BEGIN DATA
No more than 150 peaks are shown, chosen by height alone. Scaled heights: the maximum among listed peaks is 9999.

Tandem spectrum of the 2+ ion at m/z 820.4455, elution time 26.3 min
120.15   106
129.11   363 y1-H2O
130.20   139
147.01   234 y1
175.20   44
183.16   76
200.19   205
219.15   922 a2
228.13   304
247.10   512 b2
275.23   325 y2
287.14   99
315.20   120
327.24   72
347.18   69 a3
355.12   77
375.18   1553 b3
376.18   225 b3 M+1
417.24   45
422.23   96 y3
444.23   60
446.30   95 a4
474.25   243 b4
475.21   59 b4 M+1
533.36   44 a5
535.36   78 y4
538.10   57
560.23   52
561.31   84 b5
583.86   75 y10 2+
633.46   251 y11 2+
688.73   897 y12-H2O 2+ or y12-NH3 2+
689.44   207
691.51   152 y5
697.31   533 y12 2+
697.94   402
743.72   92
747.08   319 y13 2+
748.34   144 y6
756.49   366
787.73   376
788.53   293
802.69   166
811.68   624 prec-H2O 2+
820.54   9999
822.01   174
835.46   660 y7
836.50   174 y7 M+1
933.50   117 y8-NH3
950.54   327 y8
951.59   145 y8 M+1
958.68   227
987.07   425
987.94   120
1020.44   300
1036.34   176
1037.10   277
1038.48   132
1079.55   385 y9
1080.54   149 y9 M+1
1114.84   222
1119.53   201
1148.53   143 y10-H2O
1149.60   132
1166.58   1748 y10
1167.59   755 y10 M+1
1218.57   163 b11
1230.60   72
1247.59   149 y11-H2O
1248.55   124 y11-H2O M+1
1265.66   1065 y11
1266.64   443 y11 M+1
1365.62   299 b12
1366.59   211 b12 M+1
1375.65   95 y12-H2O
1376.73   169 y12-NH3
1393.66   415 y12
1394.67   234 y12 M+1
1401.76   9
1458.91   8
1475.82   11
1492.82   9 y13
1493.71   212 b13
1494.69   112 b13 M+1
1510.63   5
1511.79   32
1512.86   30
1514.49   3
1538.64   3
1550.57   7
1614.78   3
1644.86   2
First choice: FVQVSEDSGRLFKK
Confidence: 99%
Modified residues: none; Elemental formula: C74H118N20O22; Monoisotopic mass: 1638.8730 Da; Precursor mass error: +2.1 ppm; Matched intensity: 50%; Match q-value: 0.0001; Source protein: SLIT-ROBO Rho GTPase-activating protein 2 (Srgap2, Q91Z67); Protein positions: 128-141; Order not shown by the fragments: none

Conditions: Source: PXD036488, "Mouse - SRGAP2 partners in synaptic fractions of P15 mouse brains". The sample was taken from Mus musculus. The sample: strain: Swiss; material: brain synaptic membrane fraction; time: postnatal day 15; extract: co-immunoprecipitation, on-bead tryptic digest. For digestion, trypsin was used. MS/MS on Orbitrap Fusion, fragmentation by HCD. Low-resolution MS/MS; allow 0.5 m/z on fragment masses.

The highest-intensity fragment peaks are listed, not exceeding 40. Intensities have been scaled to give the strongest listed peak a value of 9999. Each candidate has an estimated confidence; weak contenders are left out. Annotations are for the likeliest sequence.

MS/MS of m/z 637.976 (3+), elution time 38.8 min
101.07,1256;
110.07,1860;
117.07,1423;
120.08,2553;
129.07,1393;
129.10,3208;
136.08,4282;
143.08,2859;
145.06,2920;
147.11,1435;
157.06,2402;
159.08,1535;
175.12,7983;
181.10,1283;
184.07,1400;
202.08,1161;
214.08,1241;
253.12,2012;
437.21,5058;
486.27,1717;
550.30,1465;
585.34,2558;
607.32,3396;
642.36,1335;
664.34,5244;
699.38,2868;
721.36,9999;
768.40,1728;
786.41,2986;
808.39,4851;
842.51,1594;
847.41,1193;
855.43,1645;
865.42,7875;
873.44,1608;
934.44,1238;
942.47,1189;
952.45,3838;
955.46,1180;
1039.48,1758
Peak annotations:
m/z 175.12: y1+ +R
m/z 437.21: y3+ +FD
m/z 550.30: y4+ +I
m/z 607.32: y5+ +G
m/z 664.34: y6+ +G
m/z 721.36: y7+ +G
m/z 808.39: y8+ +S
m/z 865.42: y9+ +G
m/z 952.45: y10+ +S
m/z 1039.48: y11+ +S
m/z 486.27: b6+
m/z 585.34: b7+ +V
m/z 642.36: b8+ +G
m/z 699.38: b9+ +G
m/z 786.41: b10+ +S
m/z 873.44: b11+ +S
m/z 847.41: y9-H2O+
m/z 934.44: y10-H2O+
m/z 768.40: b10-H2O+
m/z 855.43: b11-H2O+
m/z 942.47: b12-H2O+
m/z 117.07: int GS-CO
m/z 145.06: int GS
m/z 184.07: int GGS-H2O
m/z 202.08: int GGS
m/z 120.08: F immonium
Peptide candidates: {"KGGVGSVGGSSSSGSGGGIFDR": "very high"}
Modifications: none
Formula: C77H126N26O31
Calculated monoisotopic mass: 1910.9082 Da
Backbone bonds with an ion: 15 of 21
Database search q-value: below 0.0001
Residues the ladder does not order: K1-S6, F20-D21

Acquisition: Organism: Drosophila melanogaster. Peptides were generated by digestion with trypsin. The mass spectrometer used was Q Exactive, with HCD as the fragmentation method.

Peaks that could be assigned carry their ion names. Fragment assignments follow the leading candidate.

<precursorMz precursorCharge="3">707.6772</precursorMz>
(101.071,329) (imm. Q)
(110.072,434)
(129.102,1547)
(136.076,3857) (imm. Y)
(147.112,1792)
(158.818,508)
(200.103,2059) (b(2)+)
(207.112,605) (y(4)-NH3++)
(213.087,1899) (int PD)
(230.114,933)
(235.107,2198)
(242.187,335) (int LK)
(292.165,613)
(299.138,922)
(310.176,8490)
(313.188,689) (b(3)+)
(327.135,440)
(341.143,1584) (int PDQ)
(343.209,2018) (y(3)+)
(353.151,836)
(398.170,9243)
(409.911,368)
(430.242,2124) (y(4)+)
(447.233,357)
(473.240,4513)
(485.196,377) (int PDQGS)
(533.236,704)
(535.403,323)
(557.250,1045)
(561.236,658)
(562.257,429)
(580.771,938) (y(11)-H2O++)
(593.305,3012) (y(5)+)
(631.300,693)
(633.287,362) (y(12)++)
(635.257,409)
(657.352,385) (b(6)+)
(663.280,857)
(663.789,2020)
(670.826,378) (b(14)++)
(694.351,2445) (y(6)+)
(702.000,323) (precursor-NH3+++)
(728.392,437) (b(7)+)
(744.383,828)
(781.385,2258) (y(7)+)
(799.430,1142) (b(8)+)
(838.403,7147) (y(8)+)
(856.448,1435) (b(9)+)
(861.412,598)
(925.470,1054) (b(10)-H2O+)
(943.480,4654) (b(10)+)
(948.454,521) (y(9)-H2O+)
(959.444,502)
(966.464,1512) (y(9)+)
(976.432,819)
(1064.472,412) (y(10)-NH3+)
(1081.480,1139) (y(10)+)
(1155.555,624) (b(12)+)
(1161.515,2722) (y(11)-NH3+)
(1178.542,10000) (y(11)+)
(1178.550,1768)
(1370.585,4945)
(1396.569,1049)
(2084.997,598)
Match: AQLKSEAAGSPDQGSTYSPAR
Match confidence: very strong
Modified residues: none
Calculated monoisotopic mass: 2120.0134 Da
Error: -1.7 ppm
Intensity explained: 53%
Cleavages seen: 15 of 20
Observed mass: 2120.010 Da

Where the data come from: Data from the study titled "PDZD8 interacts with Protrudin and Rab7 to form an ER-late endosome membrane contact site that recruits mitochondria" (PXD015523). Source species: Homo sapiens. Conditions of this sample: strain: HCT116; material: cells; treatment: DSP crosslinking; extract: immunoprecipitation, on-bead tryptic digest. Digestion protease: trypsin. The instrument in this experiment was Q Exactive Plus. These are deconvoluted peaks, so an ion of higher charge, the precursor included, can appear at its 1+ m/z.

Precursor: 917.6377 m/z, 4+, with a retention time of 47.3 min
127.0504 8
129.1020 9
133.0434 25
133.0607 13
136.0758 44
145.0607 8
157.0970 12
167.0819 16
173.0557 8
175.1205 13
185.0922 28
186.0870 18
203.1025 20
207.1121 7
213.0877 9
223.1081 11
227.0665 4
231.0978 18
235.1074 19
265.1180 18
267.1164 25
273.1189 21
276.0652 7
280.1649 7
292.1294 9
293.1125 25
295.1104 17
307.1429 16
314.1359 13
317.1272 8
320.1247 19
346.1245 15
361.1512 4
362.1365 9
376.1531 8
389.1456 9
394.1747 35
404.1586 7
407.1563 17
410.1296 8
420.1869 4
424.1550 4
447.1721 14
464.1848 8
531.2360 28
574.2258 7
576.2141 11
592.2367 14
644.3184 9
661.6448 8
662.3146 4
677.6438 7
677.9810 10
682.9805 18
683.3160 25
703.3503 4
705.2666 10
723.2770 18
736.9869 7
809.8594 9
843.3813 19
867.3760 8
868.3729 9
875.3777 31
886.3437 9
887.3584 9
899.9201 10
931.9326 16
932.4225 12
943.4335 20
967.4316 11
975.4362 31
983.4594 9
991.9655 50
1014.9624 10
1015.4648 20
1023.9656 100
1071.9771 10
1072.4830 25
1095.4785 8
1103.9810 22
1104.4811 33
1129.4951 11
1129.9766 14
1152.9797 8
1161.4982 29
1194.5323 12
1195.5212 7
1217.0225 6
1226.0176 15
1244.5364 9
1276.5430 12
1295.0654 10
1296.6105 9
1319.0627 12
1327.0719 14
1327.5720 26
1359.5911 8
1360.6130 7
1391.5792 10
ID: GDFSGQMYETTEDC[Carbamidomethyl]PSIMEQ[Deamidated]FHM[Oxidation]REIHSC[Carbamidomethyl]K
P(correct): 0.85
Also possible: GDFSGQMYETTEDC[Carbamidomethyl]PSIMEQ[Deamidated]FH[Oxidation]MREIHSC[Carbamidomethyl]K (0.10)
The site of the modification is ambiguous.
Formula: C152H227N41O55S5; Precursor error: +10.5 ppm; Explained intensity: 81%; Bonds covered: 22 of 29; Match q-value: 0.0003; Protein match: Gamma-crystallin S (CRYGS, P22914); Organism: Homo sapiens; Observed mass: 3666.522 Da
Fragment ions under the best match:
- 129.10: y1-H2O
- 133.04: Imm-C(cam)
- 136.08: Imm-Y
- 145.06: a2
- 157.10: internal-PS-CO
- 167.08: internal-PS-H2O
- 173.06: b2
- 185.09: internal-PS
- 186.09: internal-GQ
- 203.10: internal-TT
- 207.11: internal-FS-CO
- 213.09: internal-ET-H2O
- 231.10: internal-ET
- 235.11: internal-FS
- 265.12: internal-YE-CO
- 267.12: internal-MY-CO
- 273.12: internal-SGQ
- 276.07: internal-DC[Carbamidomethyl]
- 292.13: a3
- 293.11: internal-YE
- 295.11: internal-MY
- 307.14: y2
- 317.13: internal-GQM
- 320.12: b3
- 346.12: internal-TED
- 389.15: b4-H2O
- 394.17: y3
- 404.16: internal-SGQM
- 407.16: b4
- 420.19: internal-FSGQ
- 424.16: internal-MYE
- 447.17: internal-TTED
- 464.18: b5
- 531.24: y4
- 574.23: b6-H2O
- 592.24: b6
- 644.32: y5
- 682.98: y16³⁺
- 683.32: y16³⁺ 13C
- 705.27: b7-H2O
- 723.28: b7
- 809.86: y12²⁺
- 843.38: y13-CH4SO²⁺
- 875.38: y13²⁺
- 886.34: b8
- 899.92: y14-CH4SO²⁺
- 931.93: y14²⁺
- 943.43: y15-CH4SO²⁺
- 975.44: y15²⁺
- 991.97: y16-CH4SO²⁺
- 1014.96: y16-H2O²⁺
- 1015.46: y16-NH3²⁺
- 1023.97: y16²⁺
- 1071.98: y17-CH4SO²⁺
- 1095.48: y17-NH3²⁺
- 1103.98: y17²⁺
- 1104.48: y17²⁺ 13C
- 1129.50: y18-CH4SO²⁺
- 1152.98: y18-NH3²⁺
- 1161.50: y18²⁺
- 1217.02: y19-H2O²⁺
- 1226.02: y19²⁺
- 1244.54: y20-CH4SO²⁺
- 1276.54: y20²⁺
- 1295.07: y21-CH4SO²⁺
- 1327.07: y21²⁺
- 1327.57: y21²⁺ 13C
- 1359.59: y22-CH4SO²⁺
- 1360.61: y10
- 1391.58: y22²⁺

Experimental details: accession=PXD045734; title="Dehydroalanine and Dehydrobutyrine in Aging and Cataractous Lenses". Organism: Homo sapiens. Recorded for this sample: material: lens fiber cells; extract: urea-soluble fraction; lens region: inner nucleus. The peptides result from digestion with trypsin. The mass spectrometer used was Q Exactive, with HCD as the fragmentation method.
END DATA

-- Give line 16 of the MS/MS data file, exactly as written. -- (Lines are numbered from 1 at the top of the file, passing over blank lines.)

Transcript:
327.24   72